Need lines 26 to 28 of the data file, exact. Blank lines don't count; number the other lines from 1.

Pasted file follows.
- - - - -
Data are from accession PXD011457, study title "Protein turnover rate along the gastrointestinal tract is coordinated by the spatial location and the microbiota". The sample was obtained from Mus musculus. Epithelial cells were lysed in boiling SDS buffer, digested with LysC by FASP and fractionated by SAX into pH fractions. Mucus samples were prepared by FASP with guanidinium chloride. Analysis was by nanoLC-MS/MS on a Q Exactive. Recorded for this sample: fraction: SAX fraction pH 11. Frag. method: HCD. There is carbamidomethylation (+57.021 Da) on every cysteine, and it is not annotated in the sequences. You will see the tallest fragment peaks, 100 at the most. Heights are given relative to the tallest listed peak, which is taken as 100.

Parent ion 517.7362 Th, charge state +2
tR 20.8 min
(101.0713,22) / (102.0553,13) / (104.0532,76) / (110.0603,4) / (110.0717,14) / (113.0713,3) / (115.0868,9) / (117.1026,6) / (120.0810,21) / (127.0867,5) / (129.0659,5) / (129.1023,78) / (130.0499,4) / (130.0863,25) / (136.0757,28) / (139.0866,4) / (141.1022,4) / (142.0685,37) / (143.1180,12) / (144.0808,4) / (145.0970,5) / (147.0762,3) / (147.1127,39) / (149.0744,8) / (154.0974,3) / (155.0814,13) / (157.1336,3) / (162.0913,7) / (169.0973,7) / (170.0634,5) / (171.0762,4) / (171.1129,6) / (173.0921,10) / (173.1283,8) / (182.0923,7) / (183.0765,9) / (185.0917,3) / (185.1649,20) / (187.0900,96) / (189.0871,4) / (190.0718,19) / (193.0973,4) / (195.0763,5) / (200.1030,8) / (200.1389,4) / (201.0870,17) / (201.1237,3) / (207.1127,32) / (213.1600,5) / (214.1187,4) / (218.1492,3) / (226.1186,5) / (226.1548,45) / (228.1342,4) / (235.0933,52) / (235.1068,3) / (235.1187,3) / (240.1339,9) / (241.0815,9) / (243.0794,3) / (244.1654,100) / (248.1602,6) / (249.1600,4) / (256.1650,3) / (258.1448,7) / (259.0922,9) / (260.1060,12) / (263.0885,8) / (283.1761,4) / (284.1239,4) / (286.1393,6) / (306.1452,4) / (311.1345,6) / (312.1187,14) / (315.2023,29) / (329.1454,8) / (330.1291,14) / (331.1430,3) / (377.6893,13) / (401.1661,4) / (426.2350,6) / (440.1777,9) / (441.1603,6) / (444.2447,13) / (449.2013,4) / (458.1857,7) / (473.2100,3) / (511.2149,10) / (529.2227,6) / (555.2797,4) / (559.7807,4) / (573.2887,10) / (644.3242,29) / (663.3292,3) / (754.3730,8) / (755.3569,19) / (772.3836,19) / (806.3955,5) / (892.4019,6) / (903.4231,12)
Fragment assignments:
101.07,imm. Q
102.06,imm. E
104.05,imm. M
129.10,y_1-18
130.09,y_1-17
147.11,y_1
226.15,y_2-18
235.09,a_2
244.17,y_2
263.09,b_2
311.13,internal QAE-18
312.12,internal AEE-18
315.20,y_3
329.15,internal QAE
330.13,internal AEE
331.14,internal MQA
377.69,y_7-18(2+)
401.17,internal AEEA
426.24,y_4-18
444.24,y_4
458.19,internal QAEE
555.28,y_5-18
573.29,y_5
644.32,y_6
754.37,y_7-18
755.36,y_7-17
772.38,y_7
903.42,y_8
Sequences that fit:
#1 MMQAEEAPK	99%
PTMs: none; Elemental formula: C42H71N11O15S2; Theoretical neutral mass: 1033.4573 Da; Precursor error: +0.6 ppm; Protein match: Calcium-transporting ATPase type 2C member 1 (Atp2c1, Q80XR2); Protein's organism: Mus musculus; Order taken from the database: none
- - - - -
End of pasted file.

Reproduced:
458.19,internal QAEE
555.28,y_5-18
573.29,y_5